Minnesota Secretary of State Steve Simon says he’s not sure he’ll turn over the data requested by a White House panel for a study of voter fraud.
The Presidential Advisory Commission on Election Integrity asked all states this week to supply publicly-available voter roll information. The request includes voters’ names, addresses, dates of birth, recent voting history and details about military status and felony convictions.
Simon, a Democrat, is hesitant. He said he views the commission with “great suspicion” and believes it has a predetermined outcome. Simon said he needs time to decide what to do.
“When it comes to voting information, that’s private stuff. And it’s really no one’s business expect a few people on a need to know basis,” Simon said. “So, when I see a national commission that’s asking for very sensitive voter information, I’m going to think twice, more than twice actually, about whether and how we’re going to respond to that.”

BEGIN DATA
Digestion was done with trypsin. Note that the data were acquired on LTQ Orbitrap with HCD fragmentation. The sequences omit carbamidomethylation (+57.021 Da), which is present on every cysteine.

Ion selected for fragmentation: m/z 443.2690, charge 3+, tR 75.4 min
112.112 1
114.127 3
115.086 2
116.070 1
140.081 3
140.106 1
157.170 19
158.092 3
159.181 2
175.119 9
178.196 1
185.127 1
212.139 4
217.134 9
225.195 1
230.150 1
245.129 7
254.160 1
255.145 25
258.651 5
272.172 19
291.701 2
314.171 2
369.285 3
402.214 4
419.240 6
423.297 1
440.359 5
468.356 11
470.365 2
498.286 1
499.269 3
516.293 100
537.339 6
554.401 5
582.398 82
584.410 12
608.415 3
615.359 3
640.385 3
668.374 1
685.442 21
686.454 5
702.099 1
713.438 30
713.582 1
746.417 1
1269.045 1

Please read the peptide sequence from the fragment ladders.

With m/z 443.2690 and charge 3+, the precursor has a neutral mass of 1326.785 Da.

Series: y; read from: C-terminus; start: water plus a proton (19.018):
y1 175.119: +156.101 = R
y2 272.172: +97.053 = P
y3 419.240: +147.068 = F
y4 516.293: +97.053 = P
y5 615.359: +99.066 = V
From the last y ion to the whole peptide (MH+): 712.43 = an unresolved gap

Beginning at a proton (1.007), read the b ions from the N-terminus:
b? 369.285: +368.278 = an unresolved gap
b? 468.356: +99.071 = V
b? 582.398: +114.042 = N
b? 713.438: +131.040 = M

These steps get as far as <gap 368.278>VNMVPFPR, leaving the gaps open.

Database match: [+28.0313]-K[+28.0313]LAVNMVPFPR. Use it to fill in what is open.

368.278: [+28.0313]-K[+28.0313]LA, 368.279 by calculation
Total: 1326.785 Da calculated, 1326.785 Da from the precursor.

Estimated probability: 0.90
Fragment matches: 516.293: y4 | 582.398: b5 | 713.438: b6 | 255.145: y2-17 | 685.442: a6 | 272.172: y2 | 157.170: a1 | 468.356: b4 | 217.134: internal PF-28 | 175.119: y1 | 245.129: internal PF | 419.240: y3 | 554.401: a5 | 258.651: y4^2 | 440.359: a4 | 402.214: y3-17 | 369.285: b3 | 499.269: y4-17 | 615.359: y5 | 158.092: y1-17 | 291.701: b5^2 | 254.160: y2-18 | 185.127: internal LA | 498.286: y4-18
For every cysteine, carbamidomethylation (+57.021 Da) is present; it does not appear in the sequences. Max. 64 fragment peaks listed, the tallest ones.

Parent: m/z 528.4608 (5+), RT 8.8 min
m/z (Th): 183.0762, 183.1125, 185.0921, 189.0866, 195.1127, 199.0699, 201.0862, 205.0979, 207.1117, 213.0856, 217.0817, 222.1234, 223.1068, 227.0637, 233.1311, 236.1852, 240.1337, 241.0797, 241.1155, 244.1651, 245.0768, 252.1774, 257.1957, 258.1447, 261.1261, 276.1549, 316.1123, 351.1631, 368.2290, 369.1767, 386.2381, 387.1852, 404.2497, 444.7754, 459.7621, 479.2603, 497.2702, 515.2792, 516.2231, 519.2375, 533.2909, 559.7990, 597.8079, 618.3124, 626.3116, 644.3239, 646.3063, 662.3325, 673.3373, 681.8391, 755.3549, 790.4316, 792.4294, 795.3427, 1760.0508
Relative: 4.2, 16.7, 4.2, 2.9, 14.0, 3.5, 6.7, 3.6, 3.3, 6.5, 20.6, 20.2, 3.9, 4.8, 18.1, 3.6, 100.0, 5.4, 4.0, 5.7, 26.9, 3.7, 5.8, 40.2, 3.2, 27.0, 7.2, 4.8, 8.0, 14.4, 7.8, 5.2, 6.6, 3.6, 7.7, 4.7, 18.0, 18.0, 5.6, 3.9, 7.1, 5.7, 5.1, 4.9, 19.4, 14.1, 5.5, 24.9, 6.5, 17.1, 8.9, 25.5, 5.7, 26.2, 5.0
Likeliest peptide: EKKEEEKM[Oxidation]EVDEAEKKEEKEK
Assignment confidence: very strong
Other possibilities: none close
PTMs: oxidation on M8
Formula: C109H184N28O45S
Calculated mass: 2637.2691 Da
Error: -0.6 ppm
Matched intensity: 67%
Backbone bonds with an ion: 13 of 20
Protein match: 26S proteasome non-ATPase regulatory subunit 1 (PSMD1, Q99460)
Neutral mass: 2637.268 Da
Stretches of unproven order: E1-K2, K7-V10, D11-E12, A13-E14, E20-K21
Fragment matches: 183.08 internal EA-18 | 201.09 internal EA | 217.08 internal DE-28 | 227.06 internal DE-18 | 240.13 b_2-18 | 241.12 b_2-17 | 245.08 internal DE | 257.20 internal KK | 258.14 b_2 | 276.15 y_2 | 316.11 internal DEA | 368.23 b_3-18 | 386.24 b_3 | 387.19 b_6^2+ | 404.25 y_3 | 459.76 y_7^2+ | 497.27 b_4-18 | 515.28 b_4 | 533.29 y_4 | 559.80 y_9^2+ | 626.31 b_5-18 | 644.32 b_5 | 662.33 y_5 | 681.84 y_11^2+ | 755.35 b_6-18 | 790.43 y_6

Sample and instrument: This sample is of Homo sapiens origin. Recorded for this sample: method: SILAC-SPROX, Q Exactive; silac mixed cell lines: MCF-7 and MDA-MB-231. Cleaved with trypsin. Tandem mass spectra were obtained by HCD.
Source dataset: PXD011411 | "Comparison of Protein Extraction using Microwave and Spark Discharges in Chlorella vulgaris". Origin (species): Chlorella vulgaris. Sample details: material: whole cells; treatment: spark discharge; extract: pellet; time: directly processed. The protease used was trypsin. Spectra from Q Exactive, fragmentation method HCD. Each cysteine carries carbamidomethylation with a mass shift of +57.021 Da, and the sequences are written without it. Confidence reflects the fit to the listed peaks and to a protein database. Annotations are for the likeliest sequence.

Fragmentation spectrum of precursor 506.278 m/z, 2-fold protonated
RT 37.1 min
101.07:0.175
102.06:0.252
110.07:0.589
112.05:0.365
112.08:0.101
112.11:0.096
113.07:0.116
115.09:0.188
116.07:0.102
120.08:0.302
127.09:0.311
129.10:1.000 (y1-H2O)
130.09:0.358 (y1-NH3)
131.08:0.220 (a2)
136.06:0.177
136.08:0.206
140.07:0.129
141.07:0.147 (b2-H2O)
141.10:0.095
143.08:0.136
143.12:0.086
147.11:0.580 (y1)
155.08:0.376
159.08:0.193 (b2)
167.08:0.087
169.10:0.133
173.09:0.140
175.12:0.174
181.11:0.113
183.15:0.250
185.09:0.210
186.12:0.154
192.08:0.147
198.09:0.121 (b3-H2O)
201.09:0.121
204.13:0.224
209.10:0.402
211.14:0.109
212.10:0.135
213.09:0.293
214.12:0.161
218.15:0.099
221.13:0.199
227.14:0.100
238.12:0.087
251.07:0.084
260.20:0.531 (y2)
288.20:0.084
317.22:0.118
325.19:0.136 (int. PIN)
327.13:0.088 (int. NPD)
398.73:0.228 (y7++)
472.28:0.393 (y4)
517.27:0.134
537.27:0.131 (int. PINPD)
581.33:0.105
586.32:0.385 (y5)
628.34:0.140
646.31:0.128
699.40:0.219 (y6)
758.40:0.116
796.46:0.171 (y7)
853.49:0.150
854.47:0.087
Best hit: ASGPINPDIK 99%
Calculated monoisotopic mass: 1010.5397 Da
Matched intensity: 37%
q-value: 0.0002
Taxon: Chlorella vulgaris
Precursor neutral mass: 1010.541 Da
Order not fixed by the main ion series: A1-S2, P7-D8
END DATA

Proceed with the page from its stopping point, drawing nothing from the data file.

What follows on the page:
President Trump established the commission by executive order in May.
The panel’s vice chair, Kris Kobach, said in a letter to Simon and officials in other states that the requested information will help to “fully analyze vulnerabilities and issues” in the voting system.
“It is crucial for the commission to consider your input as it collects data and identifies areas of opportunity to increase the integrity of our election system,” Kobach wrote.